That recovery, he said, is expected to benefit small and midsize companies the most. From a sector perspective, Koll argues that Japanese financials and health care sectors will gain, and so far this year, that has been the case, as these two sector ETFs have led the pack, with double-digit gains.

A Contrarian Opportunity?

But while health care and financials have been strong, it’s in the laggard real estate sector that Stuart Quint, of Brinker Capital, sees the most opportunity going forward.

“What’s interesting about looking at sectors is that you can think of them as being in the early- and late-cycle stages of the market and the economy, which has had its fits and starts in terms of GDP,” he said. “From the low in 2012, you’ve had huge gains, but if you look at the price of land, it’s up barely 3 to 5 percent.”

“You’ve had a big real estate bubble in the ’80s and ’90s, and Japan had a huge hangover from that, but the fact is that if you look at metropolitan areas, offices and retail, there are very low vacancy rates; interest rates are low. This is more of a later-cycle sector,” he said.

From that perspective, the laggard performer has some catching up to do, Quint says, as supply constraints and demand growth kick in. To Quint, the real estate sector shows the most promise for the second half of the year.

However, Accuvest’s Allen says betting on real estate might be a bad idea.

“Real estate is the second-most-expensive sector within Japan on a P/E basis and is also expensive compared to global real estate as a whole,” he said.

“While Abe’s three arrows and inflation specifically will be positive for real assets, we think a lot of that is already priced into the real estate sector,” Allen added. “We would advocate for a more diversified allocation to Japan as opposed to focusing on a particular sector.”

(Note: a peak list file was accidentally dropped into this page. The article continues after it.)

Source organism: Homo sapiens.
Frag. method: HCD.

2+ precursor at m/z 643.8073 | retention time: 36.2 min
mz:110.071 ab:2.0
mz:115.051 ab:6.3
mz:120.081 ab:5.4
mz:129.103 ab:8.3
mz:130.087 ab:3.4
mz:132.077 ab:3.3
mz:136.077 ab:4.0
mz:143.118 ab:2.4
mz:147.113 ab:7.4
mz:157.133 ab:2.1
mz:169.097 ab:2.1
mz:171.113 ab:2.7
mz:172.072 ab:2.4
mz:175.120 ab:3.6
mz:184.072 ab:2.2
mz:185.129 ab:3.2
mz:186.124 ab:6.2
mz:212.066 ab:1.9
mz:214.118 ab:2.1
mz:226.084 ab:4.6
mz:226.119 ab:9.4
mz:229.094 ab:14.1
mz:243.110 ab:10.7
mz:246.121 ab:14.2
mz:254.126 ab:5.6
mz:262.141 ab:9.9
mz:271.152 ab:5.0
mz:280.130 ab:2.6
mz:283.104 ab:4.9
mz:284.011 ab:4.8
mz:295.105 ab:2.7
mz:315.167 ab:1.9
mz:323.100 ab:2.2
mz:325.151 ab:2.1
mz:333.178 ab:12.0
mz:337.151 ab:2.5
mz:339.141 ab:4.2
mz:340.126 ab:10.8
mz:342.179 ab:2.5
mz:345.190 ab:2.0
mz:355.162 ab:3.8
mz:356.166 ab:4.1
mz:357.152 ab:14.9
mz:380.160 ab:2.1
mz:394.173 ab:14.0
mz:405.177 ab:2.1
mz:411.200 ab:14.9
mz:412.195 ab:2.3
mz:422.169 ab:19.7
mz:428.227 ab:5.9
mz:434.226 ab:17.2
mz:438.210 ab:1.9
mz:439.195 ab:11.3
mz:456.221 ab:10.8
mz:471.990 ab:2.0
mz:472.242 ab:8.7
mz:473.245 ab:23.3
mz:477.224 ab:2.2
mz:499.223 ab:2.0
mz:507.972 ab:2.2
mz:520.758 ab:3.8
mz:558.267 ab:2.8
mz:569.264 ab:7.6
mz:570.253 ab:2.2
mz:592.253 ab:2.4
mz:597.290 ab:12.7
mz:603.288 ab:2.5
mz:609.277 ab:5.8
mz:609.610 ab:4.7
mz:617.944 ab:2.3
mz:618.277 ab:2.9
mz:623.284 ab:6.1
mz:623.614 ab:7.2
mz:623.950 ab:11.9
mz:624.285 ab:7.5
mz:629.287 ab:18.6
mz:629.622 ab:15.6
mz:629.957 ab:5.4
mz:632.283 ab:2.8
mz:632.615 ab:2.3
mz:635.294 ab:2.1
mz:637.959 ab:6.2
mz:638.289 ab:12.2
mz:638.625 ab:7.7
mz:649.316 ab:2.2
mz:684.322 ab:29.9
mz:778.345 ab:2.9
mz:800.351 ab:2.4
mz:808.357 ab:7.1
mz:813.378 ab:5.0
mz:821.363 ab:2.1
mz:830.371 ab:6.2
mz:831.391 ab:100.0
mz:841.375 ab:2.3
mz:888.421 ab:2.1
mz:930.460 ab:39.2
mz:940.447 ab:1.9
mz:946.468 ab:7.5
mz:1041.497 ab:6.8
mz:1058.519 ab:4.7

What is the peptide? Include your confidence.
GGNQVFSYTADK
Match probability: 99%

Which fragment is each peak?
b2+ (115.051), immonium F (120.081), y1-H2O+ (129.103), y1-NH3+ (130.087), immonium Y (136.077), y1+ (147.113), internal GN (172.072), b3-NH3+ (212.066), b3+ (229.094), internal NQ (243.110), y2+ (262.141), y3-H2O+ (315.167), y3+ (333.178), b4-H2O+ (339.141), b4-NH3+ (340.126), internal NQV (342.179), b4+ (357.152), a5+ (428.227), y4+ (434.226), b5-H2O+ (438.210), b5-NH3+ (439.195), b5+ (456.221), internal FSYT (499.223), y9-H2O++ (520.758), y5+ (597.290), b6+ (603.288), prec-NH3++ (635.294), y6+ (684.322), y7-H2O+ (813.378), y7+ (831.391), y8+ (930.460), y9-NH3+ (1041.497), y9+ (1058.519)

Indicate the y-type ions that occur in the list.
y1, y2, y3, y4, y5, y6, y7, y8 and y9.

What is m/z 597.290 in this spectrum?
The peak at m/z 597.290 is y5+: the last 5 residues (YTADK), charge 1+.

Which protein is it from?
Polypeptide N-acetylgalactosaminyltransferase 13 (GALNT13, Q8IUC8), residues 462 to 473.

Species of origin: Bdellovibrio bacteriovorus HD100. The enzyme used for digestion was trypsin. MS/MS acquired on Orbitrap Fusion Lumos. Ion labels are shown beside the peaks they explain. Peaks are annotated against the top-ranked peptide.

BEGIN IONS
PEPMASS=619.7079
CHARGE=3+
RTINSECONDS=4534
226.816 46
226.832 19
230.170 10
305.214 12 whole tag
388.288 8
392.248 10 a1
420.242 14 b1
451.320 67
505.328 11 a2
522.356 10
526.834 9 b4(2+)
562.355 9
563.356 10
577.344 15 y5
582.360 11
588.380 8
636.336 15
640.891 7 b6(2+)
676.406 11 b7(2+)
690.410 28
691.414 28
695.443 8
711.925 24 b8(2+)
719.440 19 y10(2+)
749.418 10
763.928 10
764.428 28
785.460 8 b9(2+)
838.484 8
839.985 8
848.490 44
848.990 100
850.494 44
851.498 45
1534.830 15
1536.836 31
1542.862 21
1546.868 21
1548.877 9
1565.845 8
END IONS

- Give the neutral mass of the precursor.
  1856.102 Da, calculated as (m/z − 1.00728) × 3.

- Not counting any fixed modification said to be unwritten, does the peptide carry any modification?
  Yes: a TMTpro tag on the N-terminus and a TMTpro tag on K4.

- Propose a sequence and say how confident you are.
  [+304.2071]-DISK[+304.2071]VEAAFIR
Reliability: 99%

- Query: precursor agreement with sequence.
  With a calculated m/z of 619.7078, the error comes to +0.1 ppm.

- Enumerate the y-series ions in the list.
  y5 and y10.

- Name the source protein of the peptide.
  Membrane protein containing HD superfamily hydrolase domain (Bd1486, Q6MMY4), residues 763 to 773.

Eye-To-Eye On Financials

If the two asset managers disagree on the outlook for real estate, they—and Koll—seem to agree that the outlook for financials is solid. To Quint, financials are his No. 2 sector pick for the rest of the year, because banks are still pretty cheap globally speaking, and Abe’s reforms should bode well for the financials sector, he says.

“Financials still have more room to run from our perspective, as they are a value play within Japan and will benefit from a steepening yield curve,” Allen agreed. “Overall, we think Japanese companies will continue to benefit from improving global demand, yen weakness and lower oil prices, as well as resilient domestic demand.”

Contact Cinthia Murphy at [email protected].

Cinthia Murphy is head of digital experience, advocating for the user in all that does. She previously served as managing editor and writer for, specializing in ETF content and multimedia. Cinthia’s experience includes time at Dow Jones and former BridgeNews, covering commodity futures markets in Chicago and Brazil equities in Sao Paulo. She has a bachelor’s degree in journalism from the University of Missouri-Columbia.